Tricare Pharmacy Pilot: Improved Monitoring Needed with Expansion of Pilot Requirements

GAO-15-768 Published: Sep 30, 2015. Publicly Released: Oct 01, 2015.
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What GAO Found

For covered brand maintenance medications—those medications that are taken on a regular and recurring basis—the Department of Defense (DOD) has not fully monitored availability or the timeliness and accuracy of prescriptions filled for the TRICARE for Life Pharmacy Pilot. Specifically, GAO found that for the

mail-order program: DOD has monitored the availability of medications. It has also established and monitored performance standards on the timeliness and accuracy of prescriptions filled through mail order for all of TRICARE, but has not separately monitored performance through mail order for the pilot.

military-treatment-facility (MTF) pharmacies: DOD has not established or systematically monitored performance standards for the pilot on the availability of covered medications, or the timeliness and accuracy of prescriptions filled across MTF pharmacies.

Federal internal control standards suggest that agencies establish and review performance standards and monitor performance data to assess the quality of performance over time. Without fully monitoring the pilot's performance, DOD does not know whether it is working as intended, information that would be beneficial given the upcoming expansion of its requirements to all eligible TRICARE beneficiaries.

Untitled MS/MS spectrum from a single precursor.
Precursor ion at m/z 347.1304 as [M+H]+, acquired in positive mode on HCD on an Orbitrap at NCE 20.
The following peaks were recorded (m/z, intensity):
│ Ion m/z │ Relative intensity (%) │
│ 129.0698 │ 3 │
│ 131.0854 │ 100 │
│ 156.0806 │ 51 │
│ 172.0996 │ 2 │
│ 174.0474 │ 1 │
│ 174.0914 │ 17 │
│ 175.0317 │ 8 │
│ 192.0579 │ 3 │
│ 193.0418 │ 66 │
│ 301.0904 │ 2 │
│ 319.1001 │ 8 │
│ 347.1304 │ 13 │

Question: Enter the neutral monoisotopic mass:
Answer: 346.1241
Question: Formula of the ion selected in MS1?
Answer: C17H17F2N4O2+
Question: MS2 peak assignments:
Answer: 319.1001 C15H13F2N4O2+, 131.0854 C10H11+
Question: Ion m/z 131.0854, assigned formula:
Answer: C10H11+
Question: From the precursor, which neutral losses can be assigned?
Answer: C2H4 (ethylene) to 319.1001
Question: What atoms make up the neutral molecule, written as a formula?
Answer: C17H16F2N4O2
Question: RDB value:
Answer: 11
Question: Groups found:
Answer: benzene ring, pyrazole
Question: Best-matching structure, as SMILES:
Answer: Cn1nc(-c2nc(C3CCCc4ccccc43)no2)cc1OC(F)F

DOD has not monitored the extent to which beneficiaries were satisfied with the transfer of prescriptions to mail order or MTF pharmacies for the pilot. DOD officials said they relied on the results from a quarterly survey of TRICARE mail-order users to assess the satisfaction of pilot beneficiaries. However, other DOD officials who monitor the survey data said they do not know how representative the respondents are of pilot beneficiaries making the use of these data for this purpose questionable. Moreover, DOD has not monitored satisfaction of pilot beneficiaries across MTF pharmacies. Federal internal control standards require agencies to obtain information from external stakeholders to assess if they are achieving their goals, and to monitor and assess the quality of performance over time to ensure that issues are resolved. Without this stakeholder input, DOD lacks important information as to whether pilot beneficiaries faced any difficulties, including with obtaining their medications.